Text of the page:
The WSO’s upcoming Masterworks Concert on Feb. 2 features not only Beethoven’s Fifth Symphony but also two highly acclaimed string players who have been touring the country spreading exciting sounds. They are Xaviar Foley, dynamite double bassist and composer, and violinist Eunice Kim, who has been repeatedly called “just superb” and “a born performer” and has garnered impressive accolades internationally for her skill and presence in symphony halls and festivals. Foley is noted for virtuosity and passion as a player and composer. He has written extensively for Kim — his Curtis Institute classmate — works that explore the color of their individual string instruments.
For this upcoming program, the duo will perform Bottesini’s “Grand Duo Concertante for Violin and Bass” and Foley’s “For Justice and Peace.” This work was written in 2019 to mark 400 years since the arrival of the White Lion, the ship that brought enslaved Africans to Jamestown.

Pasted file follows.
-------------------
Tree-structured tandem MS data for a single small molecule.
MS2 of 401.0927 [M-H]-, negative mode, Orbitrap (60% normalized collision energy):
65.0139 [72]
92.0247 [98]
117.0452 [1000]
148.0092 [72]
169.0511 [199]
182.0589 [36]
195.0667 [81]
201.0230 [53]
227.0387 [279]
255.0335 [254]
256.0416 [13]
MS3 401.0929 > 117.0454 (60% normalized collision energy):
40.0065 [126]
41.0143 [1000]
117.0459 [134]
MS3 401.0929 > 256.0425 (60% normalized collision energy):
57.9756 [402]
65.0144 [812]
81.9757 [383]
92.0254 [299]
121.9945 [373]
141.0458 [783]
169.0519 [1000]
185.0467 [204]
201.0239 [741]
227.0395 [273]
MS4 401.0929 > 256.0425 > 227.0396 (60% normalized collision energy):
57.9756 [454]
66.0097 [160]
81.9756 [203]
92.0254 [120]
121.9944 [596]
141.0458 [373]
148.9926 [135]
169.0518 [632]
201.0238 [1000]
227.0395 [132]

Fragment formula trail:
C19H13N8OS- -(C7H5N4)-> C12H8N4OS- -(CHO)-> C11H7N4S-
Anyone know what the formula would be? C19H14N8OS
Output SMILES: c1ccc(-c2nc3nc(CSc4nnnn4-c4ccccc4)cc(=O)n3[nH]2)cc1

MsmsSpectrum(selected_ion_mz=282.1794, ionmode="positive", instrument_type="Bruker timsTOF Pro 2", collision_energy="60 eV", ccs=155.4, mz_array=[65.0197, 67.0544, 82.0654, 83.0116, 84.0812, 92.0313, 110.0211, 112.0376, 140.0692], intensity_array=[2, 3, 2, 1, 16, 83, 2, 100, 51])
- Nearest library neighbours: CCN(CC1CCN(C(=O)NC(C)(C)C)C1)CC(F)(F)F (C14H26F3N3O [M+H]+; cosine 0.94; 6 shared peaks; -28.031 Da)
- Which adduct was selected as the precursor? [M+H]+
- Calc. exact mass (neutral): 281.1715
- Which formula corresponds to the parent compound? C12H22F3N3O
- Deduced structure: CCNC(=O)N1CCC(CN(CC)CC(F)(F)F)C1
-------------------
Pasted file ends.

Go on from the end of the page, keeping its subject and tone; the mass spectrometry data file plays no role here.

Opening the program will be “Global Warming” by Oscar-winning Michael Abels. Written around the fall of the Berlin Wall and end of the Cold War, this musically colorful and interesting piece tends to embrace folk music of myriad immigrant cultures and commonalities that are shared. Closing the fare will be the well-known Beethoven. Michael Butterman conducts. The Williamsburg Community Chapel program begins at 7:30 p.m. with a pre-concert chat at 6:30 p.m.
On Feb. 5, the WSO joins forces with members of the Williamsburg Youth Orchestra in a 4 p.m. program, also in the Chapel. This is a grand opportunity to share youthful ambition with seasoned talent that should be inspiring. For tickets and information about both of these events, visit: www.williamsburgsymphony.org/concerts.